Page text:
Established in 2015 and funded by Mount Vernon Ladies’ Association, the Martha Washington Papers and Washington Family Papers projects present a more inclusive view than what’s often shown in history textbooks. My fellow project editors and I hope we can contribute to the study of women’s history and of 18th- and 19th-century history in general.
During the tense years leading up to the Civil War, Robert E. Lee found himself under the close scrutiny of a group of abolitionists (who his wife described as “fanatical,” “unprincipled & cruel”). Lee’s marriage to Mary Custis, daughter of Martha Washington’s grandson George Washington Parke Custis, came with public visibility and certain expectations. People who Lee had never met demanded that he live up to the precedent set by George Washington and free his slaves.
Martha Washington shared the more personal facets of her life in letters to only a handful of close family members—often in one long run-on sentence. In 1794, Martha had no surviving children and corresponded with her niece Frances “Fanny” Bassett Washington often with news, advice, demands (disguised as advice), and opinions. These letters between Martha and Fanny are a treasure trove of historical tidbits, perfect for additional research.
In a blog post from February 2016, I reviewed interpretations of George Washington’s mother, Mary Ball Washington, and found them to fall into two camps: either simplistically laudatory or bitingly critical. Moreover, neither side found evidence of a close relationship between mother and son. For sure, the documentary record contains few letters between Mary and George, and references to Mary in her famous son’s voluminous surviving correspondence are exceedingly scattered.
On Wednesday, April 24, 1793, George and Martha Washington responded to an invitation from Samuel and Elizabeth Powel. Their letter read, “Mrs Washington is so much indisposed with a cold as to make her fear encreasing it by going to the Circus this afternoon. The President & rest of the family propose to be Spectators at the exhibition of Mr Rickets.” Martha’s indisposition, however, came at an unfortunate time, as it prevented her from attending a key moment in American entertainment history—the introduction of the modern circus.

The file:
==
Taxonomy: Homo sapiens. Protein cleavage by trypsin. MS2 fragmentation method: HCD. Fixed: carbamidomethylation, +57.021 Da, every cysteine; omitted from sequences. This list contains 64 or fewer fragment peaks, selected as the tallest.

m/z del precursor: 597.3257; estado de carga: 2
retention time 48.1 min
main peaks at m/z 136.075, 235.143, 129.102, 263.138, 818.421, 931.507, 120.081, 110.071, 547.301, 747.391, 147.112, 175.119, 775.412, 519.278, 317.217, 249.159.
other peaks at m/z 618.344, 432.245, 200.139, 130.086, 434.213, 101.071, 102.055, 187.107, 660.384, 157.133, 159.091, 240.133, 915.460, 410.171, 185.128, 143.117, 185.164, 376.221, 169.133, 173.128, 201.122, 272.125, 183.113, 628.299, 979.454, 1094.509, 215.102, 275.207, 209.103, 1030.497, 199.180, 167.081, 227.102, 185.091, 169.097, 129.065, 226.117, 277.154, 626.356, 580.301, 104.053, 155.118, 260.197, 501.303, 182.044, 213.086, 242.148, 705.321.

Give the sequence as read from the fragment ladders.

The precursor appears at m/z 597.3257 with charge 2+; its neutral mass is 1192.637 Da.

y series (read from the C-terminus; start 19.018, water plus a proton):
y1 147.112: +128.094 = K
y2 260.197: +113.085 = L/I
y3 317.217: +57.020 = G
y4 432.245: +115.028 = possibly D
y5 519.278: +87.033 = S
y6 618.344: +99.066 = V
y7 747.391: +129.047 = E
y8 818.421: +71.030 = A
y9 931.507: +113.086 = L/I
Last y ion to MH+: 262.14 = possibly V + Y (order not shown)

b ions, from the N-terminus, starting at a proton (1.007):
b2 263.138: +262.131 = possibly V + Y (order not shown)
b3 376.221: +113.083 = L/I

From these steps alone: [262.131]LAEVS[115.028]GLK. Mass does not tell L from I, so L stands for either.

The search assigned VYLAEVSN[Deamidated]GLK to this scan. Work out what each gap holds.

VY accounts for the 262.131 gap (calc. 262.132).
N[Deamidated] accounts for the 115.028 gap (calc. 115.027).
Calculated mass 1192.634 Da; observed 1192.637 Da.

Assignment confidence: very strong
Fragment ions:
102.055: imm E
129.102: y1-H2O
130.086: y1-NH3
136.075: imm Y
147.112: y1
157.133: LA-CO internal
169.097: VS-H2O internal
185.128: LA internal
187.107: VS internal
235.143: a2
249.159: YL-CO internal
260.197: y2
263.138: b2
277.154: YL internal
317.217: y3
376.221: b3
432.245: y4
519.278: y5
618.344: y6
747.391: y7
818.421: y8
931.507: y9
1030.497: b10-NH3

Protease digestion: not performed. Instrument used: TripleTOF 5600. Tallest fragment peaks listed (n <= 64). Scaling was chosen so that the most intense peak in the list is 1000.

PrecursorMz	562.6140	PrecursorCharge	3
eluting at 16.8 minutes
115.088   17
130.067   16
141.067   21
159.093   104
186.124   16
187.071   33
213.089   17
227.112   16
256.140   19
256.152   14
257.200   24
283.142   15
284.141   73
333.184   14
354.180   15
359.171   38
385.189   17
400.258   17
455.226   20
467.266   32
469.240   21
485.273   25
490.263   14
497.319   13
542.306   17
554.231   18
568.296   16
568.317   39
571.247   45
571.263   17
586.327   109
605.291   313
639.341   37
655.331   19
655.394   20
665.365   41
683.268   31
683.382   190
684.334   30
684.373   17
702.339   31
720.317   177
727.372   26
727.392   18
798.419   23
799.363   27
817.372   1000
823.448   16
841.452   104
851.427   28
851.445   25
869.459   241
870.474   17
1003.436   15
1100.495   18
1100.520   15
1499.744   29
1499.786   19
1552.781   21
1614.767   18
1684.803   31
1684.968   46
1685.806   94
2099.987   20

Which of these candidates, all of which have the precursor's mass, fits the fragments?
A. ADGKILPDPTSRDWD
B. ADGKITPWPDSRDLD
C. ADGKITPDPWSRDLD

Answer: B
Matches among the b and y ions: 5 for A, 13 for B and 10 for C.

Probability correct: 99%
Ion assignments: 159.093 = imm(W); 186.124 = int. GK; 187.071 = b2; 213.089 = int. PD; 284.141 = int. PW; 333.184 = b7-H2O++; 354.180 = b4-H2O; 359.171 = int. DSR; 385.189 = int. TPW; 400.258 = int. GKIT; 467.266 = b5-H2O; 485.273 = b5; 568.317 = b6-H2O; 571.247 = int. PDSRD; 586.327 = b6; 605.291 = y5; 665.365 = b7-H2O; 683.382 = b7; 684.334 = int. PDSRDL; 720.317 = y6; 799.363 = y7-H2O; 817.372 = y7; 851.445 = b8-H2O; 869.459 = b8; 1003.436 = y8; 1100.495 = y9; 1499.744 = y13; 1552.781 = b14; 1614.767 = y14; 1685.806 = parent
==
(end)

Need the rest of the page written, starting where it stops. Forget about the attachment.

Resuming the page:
John Custis IV of Williamsburg has a reputation among historians of Colonial Virginia for his irascibility, stinginess, and business savvy. So, it was only natural that Custis viewed anyone who wanted to marry into his family as a potential “gold-digger.” The fact that Martha Dandridge (later Martha Custis, finally Martha Washington) was able to talk her way into the Custis family is something of a miracle.
It appears that, even at the tender age of 19, George Washington was ready to take on the world. He had been under the wing of his paternalistic brother Lawrence for years, and it was clear (from the latter’s health) that he would not be for much longer. George had journeyed to Barbados that autumn under his brother’s watchful eye and had even finished a course of study of navigation by shadowing the captain and crew of the outbound vessel (which still remains unidentified, despite prior claims). His travel diary offers an impressive glimpse into the voyage through a detailed sea log, complete with latitudes and longitudes determined by observation and dead reckoning. Interestingly, it is George’s very curiosity and insight into the art of navigation that reveal a closer tie between the brothers than previously assumed.
My trip to Fredericksburg, Virginia, in November 2015 to see George Washington’s boyhood home at what is now known as Ferry Farm also allowed me to visit the house in town where George Washington’s mother, Mary Ball Washington, lived the final 17 years of her life. Born in 1708, married to the widower Augustine Washington in 1731, and widowed in 1743, Mary Washington never remarried. Until pressured to change by her children, Mary Washington managed Ferry Farm on her own with the help of slaves. Apparently reluctant to move from the farm, she grudgingly agreed only at George’s insistence.
By Christine S. Patrick History classes have given Americans some familiarity with Washington the Revolutionary War general and Washington the first president of the United States, but most people have little knowledge about the more personal aspects of his life. While Washington was not exactly the “cool dude” in the […]
Near the end of her life, Martha Washington described her most painful experience—aside from the death of her iconic husband—as being the day Thomas Jefferson came calling at Mount Vernon, ostensibly to pay his respects. Martha’s expression of distaste for the newly elected third president was both political and personal, and it hints at posterity’s loss when she burned nearly all of her correspondence with her husband upon his passing. Yet a substantial body of Martha’s general correspondence survives and is soon to be published in two annotated volumes.